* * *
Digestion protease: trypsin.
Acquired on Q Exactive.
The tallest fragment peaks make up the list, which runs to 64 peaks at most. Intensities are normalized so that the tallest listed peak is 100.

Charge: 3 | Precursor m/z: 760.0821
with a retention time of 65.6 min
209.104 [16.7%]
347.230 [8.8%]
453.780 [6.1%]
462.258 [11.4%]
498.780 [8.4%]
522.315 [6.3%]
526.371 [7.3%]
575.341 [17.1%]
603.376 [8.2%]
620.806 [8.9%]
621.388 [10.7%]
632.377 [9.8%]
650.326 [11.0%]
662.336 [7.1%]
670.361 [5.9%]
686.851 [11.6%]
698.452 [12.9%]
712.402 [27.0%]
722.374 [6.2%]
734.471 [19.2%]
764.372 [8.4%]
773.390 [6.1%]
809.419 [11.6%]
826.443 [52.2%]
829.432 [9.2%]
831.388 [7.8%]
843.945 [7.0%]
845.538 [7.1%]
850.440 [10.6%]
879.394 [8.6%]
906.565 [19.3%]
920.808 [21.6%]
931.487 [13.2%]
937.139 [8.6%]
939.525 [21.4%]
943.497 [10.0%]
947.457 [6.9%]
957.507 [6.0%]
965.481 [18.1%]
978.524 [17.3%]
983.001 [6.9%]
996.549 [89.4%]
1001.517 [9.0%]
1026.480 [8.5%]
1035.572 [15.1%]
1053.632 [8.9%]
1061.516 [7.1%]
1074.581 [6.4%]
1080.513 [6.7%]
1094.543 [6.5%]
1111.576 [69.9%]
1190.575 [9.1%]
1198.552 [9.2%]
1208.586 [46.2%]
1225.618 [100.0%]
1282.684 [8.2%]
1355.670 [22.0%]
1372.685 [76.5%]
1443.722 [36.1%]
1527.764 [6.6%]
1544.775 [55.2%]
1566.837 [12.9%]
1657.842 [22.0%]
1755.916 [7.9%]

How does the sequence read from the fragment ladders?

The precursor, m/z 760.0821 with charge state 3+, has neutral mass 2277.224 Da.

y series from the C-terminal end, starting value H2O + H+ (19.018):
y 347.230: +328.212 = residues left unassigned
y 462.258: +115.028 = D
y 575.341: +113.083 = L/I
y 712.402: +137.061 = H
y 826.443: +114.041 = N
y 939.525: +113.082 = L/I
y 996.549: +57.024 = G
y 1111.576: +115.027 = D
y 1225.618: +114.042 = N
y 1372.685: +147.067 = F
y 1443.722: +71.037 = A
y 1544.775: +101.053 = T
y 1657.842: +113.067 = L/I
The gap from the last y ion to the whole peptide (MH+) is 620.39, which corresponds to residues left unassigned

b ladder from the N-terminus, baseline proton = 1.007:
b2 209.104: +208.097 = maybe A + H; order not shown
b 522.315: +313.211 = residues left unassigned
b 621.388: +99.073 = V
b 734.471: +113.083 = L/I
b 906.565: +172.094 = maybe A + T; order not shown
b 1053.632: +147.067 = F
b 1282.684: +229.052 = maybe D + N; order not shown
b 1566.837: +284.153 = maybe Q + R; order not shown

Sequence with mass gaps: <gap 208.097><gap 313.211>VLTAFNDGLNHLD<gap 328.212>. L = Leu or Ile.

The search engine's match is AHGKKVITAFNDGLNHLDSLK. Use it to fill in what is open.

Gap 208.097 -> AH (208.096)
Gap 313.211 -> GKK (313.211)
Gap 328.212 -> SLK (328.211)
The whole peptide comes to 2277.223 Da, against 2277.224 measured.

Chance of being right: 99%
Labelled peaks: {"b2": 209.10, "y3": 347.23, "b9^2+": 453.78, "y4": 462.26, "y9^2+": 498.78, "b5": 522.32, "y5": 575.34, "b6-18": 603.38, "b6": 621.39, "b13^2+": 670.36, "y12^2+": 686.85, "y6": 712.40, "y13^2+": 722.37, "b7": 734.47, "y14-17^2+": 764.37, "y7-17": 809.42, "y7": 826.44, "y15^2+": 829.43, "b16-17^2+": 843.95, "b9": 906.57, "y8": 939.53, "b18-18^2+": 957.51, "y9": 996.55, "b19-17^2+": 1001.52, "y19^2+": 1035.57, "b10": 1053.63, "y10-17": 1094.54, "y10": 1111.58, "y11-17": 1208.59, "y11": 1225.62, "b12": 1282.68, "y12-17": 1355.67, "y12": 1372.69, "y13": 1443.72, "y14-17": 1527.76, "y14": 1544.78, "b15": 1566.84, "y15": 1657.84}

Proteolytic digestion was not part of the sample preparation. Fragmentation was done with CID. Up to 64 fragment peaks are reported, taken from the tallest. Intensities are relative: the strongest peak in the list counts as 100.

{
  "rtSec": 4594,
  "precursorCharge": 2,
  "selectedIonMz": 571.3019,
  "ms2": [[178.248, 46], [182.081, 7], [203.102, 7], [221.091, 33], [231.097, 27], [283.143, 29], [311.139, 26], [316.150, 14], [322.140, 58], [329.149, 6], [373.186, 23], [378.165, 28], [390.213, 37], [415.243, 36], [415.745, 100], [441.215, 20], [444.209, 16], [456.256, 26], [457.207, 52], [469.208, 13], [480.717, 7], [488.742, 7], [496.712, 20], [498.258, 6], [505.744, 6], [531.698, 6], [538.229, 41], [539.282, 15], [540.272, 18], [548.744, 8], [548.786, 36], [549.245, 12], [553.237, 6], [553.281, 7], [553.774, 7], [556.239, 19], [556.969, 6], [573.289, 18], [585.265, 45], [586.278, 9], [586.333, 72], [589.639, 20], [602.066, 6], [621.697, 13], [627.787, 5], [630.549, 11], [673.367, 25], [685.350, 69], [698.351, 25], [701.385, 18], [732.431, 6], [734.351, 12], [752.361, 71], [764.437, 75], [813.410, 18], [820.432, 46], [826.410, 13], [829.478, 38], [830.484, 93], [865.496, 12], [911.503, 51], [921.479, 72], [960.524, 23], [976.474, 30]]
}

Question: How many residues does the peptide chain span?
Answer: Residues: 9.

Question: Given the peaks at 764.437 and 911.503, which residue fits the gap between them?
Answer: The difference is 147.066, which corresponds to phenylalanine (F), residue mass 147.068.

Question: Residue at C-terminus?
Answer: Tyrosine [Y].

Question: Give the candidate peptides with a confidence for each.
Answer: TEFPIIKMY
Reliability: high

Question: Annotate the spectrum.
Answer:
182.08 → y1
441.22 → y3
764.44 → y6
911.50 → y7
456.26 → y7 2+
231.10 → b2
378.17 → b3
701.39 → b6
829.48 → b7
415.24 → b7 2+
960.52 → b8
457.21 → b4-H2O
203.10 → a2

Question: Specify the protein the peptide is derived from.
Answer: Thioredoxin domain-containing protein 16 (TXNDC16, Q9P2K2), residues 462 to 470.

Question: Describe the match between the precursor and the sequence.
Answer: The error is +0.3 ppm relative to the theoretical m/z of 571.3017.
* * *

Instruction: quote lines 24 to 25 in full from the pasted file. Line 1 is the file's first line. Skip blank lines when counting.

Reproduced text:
722.374 [6.2%]
734.471 [19.2%]